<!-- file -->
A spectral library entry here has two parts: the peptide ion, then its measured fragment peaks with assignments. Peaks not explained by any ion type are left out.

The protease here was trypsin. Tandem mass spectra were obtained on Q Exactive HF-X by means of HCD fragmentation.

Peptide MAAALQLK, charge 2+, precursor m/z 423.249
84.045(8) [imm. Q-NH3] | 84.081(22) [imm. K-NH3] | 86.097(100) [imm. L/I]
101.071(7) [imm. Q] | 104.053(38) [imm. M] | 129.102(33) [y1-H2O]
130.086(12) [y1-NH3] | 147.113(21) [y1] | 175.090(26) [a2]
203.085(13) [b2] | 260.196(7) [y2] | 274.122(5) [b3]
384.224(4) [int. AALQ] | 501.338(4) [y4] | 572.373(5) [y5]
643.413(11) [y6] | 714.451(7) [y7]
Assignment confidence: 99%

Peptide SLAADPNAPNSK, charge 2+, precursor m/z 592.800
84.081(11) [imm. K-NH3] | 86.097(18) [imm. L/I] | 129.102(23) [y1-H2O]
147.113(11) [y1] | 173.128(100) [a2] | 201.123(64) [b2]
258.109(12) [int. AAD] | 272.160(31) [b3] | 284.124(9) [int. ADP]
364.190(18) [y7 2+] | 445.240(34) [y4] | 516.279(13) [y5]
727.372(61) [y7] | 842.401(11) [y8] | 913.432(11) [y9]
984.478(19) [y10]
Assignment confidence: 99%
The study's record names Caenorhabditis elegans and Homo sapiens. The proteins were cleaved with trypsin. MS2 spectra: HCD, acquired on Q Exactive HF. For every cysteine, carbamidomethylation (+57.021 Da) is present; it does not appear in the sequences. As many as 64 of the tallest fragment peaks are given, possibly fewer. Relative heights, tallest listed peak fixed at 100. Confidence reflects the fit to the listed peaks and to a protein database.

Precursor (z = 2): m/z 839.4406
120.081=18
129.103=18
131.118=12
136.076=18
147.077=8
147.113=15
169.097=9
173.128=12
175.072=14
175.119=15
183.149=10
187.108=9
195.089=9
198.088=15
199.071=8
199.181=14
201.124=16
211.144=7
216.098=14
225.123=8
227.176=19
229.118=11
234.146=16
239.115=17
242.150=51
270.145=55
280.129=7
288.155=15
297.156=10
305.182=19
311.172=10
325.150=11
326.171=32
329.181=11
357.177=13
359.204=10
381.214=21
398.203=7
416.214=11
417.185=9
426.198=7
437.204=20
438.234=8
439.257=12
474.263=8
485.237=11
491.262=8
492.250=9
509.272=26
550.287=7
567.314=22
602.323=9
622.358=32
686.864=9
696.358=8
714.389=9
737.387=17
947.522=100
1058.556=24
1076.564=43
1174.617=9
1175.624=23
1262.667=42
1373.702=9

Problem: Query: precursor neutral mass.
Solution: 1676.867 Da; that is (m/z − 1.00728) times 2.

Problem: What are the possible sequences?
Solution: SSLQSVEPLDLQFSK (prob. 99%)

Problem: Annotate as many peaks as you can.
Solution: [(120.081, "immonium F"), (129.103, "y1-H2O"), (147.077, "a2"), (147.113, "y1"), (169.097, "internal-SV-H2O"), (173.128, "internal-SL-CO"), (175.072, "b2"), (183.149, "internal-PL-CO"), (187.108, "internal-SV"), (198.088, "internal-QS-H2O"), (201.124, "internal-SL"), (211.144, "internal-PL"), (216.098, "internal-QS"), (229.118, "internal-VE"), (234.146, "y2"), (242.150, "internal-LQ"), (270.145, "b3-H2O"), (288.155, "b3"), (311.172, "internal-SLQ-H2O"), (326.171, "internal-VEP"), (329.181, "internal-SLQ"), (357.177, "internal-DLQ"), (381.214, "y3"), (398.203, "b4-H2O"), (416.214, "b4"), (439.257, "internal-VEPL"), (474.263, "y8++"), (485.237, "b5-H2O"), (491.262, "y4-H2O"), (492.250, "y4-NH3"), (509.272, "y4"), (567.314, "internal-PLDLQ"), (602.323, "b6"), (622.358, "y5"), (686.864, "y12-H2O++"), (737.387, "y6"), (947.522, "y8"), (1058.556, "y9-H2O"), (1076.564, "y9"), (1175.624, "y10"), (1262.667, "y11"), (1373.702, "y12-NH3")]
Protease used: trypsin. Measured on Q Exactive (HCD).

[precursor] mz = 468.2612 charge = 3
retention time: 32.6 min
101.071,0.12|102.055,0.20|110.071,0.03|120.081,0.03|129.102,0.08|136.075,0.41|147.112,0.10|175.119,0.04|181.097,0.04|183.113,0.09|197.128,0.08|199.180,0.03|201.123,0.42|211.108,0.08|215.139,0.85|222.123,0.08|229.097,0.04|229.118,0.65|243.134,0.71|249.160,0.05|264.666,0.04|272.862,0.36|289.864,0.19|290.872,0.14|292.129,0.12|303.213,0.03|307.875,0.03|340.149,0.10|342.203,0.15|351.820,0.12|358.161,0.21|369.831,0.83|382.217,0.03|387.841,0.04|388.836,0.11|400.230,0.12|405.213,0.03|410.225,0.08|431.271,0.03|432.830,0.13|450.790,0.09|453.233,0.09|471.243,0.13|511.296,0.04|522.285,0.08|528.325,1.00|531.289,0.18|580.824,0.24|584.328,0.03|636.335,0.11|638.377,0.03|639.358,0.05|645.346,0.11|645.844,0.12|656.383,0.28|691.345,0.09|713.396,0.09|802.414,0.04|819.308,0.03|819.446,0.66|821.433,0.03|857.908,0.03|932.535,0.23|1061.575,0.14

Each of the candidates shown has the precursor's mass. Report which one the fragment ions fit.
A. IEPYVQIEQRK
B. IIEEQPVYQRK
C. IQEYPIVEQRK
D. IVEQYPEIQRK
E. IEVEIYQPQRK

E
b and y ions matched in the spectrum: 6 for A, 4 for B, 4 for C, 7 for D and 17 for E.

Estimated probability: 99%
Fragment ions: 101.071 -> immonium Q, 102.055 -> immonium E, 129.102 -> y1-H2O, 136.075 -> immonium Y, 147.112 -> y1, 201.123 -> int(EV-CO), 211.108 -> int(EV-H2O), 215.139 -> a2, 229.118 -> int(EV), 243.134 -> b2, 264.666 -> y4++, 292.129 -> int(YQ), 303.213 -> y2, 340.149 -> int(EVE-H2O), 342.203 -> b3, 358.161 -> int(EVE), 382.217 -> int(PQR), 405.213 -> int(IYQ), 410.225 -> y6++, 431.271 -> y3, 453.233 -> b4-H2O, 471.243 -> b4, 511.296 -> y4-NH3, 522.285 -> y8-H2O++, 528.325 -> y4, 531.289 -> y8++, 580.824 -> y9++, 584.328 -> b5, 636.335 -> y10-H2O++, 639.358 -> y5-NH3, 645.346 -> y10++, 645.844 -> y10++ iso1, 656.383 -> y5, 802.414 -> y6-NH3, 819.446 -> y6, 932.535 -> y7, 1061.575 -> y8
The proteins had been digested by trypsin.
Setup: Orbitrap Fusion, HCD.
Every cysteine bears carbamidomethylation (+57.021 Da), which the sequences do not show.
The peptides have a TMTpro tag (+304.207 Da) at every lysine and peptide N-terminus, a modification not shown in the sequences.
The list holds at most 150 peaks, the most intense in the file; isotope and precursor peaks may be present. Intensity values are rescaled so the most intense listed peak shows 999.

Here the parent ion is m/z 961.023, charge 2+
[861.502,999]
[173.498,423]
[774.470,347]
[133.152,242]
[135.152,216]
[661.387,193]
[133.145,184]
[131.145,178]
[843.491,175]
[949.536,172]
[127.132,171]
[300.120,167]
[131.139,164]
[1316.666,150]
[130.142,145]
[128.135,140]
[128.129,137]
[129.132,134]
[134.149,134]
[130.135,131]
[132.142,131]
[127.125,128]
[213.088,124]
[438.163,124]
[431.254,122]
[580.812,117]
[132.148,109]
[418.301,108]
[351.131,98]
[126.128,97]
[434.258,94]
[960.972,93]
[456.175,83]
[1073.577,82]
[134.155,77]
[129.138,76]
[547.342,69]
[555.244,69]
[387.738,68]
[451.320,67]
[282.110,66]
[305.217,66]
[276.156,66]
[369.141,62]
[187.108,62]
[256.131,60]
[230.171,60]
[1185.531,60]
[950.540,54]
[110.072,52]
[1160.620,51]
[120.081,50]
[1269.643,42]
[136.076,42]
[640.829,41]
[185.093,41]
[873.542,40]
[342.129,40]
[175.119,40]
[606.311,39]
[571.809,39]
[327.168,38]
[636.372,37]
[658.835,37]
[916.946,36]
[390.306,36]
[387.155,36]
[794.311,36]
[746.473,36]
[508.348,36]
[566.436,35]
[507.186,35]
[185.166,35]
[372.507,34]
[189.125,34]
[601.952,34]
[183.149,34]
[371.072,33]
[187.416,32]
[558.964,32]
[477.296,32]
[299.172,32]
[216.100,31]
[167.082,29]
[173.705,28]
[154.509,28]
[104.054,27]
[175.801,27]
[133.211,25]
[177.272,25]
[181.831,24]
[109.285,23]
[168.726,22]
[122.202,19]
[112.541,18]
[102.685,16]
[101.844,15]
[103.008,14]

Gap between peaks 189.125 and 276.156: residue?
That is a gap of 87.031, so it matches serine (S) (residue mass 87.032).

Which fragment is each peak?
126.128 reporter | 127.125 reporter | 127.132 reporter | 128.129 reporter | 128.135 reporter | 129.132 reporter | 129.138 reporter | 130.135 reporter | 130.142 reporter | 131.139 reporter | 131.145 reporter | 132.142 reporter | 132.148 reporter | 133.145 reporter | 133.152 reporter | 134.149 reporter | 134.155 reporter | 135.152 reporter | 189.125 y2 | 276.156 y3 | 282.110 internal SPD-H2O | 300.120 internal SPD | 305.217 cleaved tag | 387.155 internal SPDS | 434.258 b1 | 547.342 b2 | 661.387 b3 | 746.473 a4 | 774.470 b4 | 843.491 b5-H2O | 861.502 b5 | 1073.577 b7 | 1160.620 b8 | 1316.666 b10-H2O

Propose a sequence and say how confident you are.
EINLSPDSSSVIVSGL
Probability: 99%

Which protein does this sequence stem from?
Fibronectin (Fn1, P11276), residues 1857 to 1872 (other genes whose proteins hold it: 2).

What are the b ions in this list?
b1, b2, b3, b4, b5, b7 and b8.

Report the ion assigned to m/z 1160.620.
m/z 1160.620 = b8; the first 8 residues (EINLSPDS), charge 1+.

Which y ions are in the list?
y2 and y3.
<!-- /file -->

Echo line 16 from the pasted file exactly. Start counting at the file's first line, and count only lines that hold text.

727.372(61) [y7] | 842.401(11) [y8] | 913.432(11) [y9]